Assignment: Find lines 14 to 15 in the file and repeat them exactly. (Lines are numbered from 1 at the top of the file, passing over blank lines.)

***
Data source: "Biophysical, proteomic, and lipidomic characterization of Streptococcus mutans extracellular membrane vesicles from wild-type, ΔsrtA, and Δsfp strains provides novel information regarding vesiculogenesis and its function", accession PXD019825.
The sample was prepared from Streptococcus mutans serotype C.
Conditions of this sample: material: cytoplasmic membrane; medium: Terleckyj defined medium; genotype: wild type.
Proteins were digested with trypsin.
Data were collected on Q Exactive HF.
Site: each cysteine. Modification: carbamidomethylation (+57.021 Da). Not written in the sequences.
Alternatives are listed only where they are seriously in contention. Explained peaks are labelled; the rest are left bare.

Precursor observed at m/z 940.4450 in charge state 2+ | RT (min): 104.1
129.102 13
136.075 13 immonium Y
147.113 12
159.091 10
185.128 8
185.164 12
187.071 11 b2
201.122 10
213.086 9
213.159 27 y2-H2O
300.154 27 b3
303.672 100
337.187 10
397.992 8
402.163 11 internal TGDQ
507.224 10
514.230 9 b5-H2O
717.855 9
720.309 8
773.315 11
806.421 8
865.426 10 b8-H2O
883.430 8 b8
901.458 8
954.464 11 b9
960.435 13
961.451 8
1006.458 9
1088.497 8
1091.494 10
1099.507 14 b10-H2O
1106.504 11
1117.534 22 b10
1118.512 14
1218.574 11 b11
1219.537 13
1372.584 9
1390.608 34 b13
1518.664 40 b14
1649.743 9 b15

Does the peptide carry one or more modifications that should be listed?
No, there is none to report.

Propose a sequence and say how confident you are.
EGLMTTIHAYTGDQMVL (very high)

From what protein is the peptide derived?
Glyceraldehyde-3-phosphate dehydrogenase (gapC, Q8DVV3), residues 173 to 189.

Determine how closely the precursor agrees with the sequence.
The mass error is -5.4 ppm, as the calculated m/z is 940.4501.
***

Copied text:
185.164 12
187.071 11 b2